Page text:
North America Kissinger’s Prediction About A Forthcoming Policy Recalibration By China...

Kissinger’s Prediction About A Forthcoming Policy Recalibration By China Is Probably Correct


Keeping in mind China’s grand strategic vulnerability at the moment, remembering the economic blackmail that the US is exerting to deter it from violating the anti-Russian sanctions, and considering their shared interests in reversing (or at least decelerating) those newly unleashed processes that are poised to bring an end to the bi-multipolar order from which they both benefit the most, a high degree of credence can thus be extended to Kissinger’s prediction of an improvement in Chinese-US ties.

Geostrategic mastermind Henry Kissinger predicted on Monday that Chinese President Xi Jinping will recalibrate his country’s policies after this month’s 20th National Congress due to the changing international situation caused by the Ukrainian Conflict. In his assessment, false expectations of a swift Russian victory are the primary driver, followed by the need to preemptively stop the US from rallying the West against China just like it’s already succeeded in doing against Russia.

This globally renowned expert on the People’s Republic believes that a slow easing of US-Chinese tensions could begin as early as November when their leaders meet at the G20 in Bali. Although it’s unclear what form this could take in practice, Kissinger doesn’t predict that it’ll result in China slowing down its rapid military buildup. Rather, he foresees President Xi postponing any serious confrontation with the US until sometime later in his administration.

There are several reasons why Kissinger’s scenario forecast is credible:

1. Despite fake news to the contrary, China was taken off guard by Russia’s special operation;

2. Even the US, which has every reason to smear China, acknowledged that it complies with sanctions;

3. And the systemic consequences of the Ukrainian Conflict derailed China’s superpower trajectory;

These reasons will now be briefly elaborated upon.

Regarding the first, President Putin hadn’t yet decided to authorize his country’s special operation by the time that he met with President Xi in early February because he was still (naively in hindsight) hoping for a peaceful diplomatic solution along the lines of Moscow’s security guarantee requests. The “no limits” aspect of their partnership contained in their joint statement wasn’t referring to promised economic and military support during that upcoming campaign, but was just a vague declaration.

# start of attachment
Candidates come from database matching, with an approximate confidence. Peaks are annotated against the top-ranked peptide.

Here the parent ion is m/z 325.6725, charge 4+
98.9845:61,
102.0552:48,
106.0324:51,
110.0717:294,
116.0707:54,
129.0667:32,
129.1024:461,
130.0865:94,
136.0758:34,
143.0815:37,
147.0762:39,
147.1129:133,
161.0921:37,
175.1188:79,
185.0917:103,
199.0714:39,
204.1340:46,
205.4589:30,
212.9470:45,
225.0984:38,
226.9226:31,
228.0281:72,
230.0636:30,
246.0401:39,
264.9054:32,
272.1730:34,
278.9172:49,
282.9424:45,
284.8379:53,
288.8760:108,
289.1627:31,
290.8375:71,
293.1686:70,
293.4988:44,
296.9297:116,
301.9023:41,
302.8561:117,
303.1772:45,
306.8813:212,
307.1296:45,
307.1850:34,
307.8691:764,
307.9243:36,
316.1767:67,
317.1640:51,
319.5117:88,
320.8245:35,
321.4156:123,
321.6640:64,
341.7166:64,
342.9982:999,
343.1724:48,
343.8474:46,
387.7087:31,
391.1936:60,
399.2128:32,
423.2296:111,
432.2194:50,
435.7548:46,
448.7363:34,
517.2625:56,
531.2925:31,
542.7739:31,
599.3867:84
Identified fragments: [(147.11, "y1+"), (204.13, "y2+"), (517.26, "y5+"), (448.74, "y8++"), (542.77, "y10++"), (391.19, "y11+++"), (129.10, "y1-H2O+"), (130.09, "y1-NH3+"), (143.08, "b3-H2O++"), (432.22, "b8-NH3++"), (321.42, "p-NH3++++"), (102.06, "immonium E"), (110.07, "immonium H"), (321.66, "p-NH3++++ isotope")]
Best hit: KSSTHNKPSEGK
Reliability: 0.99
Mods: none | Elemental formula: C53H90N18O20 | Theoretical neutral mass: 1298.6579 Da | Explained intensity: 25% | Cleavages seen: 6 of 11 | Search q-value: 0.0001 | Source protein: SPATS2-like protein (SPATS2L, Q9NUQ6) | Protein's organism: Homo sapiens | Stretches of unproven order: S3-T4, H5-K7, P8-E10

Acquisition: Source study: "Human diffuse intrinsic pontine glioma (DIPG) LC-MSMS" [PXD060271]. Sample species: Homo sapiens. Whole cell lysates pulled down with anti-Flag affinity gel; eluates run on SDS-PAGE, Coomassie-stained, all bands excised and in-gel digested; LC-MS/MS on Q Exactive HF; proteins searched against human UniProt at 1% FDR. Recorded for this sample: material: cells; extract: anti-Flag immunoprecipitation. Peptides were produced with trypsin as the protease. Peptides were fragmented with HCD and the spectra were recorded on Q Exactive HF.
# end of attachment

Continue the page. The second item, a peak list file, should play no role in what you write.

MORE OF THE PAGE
This leads to the second reason related to China’s tacit compliance with the US’ anti-Russian sanctions. The objective reality is that the complex economic interdependence between it and the US-led West’s Golden Billion limits China’s strategic autonomy due to the Damocles’ sword of crippling Russian-like sanctions. The prior calculation that this relationship would preempt the EU from unilaterally making any mutually detrimental moves was discredited by it sanctioning Russia under US pressure.

And third, as explained at length here, China’s superpower trajectory was derailed due to: the conflict shattering any hope that the globalized economy upon which this grand strategy largely depends would recover to its pre-COVID state; Russia not rushing to accept lopsided deals with China out of desperation for a valve from Western pressure; India rising to play the role of an alternative such valve to prevent that from happening; and those two’s influence surging across the Global South to challenge China’s.